Early `SNL’ ends

Feb 26, 2001  •  Post A Comment

NBC’s “experiment” with airing “Saturday Night Live” in prime time on West Coast-based affiliates came to an abrupt end this past weekend.
Citing potential “cannibalization” of “SNL’s” primary 11:30 p.m. to 1 a.m. runs in the Pacific time zone, NBC is now planning to provide movies and specials to West Coast stations to air after the XFL broadcasts.
But the network is also giving affiliates the option to air local news and syndicated programming otherwise pre-empted by the 5 p.m.-to-8 p.m. (PT) run of XFL games nationally.
“From the start, we have looked at this as an experiment, but we came to realize for the three weeks that the late-night numbers for `SNL’ often exceeded the prime-time ratings,” said Alan Wurtzel, NBC’s president of research and media development.
NBC’s effort to get a ratings bounce out of prime-time runs of “SNL” may have been also adversely affected by a softer-than-expected ratings lead-in from XFL telecasts over the last two weeks.
In particular, “SNL’s” 9:30 p.m.-to-11 p.m. run on five NBC stations on the West Coast averaged a 4.7 household rating and a 9 share in Nielsen Media Research’s metered markets on Feb. 10 and 17. Over the same span, the XFL’s last two weeks of games had averaged a 3.8/12 nationally in households, tracking about 23 percent below `SNL’ prime time.
However, Mr. Wurtzel said the declining ratings for the new football league did not play a factor. Instead, he said the decision to discontinue live “SNL” broadcasts on the West Coast had more to with concern about “restoring normal viewing patterns” in late-night for the venerable Saturday staple.
“To be honest, there was also some concern about cannibalization, where some viewers who might have watched it early, but might not have stayed for [its] primary late-night run,” Mr. Wurtzel said. “The decision to end [the prime-time run] was really an issue of protecting what has been a valuable 26-year franchise for the network. It was just an experiment, and it was not a major problem, so no one really got hurt from this.”
The five West Coast metered markets-Los Angeles; Seattle; Portland, Ore.; San Diego; and Las Vegas-airing “SNL” in prime time registered a 5.1/10 average in households Feb. 17. The latest “SNL” prime-time telecast did mark a 19 percent week-to-week improvement over its Feb. 10 broadcast, when the comedy showcase, with Jennifer Lopez hosting, averaged a 4.3/8 in the same five metered markets.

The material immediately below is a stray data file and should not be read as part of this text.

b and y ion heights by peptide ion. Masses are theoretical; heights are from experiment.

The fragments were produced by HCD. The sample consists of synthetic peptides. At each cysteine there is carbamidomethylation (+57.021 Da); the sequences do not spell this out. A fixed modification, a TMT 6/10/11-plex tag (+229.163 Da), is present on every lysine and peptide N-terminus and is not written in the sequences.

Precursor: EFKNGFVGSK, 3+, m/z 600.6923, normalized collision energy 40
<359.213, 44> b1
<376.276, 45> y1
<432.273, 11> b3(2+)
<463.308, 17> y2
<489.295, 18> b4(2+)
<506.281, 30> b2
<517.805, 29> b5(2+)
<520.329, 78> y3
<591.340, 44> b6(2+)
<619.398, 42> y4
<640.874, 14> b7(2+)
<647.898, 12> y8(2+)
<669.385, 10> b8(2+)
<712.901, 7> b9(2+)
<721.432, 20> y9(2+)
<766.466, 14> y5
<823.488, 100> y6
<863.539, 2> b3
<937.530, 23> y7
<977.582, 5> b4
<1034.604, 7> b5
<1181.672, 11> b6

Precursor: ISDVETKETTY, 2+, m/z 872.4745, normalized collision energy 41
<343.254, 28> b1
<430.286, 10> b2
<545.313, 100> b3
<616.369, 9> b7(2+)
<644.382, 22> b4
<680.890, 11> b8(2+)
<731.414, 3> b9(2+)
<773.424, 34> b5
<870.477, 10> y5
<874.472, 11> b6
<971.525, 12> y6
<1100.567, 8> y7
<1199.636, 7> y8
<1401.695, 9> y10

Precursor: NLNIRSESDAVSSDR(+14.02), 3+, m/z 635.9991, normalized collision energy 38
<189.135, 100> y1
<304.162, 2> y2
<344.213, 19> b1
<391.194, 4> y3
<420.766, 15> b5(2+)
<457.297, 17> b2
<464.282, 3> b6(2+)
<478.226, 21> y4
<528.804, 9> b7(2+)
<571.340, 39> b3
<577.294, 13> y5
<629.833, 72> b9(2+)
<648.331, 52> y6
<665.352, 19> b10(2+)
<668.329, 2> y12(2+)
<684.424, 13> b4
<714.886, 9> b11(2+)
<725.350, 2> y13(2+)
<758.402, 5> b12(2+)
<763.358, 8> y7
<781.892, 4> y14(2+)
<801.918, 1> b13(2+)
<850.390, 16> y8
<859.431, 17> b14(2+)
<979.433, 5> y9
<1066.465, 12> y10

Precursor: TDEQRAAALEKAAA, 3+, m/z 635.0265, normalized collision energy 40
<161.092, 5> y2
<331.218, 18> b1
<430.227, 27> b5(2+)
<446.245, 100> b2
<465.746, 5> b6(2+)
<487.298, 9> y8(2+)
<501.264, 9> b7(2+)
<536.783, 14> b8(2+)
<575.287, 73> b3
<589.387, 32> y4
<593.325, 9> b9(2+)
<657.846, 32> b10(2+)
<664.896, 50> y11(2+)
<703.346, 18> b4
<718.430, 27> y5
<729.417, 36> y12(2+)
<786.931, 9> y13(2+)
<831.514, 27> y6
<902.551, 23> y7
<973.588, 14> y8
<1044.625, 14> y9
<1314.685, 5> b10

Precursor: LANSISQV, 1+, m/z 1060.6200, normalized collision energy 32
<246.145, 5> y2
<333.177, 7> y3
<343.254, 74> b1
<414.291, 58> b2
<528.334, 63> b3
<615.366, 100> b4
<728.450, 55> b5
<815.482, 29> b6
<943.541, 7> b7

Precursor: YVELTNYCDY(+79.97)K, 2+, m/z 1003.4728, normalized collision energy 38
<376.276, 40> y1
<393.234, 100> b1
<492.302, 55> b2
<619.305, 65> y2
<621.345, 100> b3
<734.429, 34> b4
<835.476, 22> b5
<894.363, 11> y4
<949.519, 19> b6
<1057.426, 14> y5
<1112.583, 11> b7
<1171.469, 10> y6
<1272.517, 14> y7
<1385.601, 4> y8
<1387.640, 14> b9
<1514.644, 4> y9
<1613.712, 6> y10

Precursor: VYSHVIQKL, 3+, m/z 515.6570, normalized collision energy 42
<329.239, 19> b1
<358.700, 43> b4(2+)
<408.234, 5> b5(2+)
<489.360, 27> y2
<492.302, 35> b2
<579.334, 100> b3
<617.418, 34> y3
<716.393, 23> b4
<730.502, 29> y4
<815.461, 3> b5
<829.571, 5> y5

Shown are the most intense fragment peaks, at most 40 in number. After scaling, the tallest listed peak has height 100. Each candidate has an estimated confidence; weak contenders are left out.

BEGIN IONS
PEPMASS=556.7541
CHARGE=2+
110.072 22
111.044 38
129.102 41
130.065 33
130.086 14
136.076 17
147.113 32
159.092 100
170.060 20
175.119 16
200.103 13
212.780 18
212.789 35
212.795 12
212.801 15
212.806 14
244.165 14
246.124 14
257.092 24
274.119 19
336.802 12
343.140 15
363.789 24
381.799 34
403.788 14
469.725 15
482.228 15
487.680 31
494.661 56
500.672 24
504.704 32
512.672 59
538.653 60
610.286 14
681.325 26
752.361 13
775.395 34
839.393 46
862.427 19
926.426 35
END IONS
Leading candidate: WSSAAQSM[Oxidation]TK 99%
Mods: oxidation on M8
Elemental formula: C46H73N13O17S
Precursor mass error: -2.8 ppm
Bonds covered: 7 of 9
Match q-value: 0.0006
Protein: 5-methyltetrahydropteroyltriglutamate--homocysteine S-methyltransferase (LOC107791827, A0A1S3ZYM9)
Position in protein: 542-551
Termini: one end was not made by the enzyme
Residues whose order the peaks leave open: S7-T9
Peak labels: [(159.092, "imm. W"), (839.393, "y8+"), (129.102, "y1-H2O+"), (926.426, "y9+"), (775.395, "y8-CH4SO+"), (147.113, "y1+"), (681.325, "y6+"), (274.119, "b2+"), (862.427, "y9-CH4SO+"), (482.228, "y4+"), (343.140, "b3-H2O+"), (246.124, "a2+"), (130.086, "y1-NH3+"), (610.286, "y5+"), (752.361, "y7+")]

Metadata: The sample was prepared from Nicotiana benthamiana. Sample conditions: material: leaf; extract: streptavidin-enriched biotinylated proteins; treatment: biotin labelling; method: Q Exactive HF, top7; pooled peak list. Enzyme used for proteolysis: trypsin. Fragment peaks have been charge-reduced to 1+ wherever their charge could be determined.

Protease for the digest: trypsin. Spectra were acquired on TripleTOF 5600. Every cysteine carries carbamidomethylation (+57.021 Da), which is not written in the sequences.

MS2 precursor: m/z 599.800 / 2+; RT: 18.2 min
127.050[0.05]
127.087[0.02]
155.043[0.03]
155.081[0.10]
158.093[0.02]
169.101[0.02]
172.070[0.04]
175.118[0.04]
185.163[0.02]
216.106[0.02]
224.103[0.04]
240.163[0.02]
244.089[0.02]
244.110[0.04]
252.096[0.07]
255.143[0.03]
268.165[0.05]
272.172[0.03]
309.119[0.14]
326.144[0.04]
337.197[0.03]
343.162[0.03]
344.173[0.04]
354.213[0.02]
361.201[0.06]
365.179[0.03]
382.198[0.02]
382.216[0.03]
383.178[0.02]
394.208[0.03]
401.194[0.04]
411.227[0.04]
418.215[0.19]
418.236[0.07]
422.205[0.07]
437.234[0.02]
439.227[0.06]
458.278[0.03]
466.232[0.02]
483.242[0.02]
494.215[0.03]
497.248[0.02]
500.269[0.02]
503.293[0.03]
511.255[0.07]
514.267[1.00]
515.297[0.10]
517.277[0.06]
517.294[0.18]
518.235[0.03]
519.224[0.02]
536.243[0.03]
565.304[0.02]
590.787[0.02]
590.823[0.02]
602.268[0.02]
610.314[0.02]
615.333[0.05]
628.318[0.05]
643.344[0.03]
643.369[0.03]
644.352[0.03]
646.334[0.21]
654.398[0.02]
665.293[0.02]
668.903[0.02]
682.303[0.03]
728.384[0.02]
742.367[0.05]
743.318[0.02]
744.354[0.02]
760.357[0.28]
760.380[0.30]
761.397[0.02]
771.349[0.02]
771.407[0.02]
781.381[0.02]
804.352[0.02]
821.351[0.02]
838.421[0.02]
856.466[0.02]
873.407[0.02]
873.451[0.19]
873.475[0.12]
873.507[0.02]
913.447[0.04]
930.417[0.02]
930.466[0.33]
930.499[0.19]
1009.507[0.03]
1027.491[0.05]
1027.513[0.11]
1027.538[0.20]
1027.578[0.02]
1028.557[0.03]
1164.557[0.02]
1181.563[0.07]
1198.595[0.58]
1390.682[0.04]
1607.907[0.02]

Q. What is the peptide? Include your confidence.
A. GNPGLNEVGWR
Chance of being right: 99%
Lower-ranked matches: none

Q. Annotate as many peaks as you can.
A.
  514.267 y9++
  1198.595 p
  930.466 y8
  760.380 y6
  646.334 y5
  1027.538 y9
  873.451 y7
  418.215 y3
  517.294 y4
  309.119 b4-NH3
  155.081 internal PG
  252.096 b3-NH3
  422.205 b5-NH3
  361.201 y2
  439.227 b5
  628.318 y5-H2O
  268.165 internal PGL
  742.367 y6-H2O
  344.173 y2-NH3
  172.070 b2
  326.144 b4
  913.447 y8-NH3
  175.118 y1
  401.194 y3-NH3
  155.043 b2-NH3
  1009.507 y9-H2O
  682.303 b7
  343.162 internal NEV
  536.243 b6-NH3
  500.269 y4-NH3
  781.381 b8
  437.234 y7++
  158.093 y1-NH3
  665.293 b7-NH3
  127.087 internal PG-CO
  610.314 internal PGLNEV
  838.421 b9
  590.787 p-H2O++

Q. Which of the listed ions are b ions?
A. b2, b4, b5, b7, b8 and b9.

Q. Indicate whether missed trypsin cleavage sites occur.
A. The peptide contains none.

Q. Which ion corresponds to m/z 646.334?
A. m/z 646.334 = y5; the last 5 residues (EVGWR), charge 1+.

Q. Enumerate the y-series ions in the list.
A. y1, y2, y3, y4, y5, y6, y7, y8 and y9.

Bill Carroll, vice president and director of programming for station rep firm Katz Television Group, agreed that NBC’s West Coast stations may have also been hurt by “disruptive” overruns from XFL games airing Feb. 3 and Feb. 10. Particularly damaging was the Feb. 10 double-overtime game between the Chicago Enforcers and Los Angeles Xtreme, which caused a 45-minute overrun into late-night and prime time on both coasts.
“The double overtime seems to have negatively impacted `SNL’ on both coasts, no matter which way you look at it,” Mr. Carroll said. “It really doesn’t appear [NBC] is getting any kind of major positive bump from the West Coast ratings in prime time.”
On the whole, however, “SNL” remained competitive in prime time, ranking second or third in its five metered markets. In its Feb. 17 prime-time run in Los Angeles (on KNBC-TV), “SNL’s” 5.3/9 household average finished second in the 9:30 p.m.-to-11 p.m. time frame. NBC-owned KNSD-TV in San Diego tied for second in the market at a 5.5/11 household rating for the same time period.
KGW-TV in Portland, Ore, a Hearst-Argyle-owned station, registered a third-ranked 4.1/9; KVBC-TV in Las Vegas, a Sunbelt Communications-owned NBC affiliate, came in third with a 5.8/10; while Belo-owned KING-TV was ranked fourth in the time slot with a 4.8/10 average.
Still, Mr. Wurtzel said the late-night run of “SNL” had been averaging a 6.5/17 in households during the first three weeks of February sweeps nationally (up 16 percent from year-ago sweeps), roughly 40 percent better than what the five West Coast metered markets averaged in the sweeps.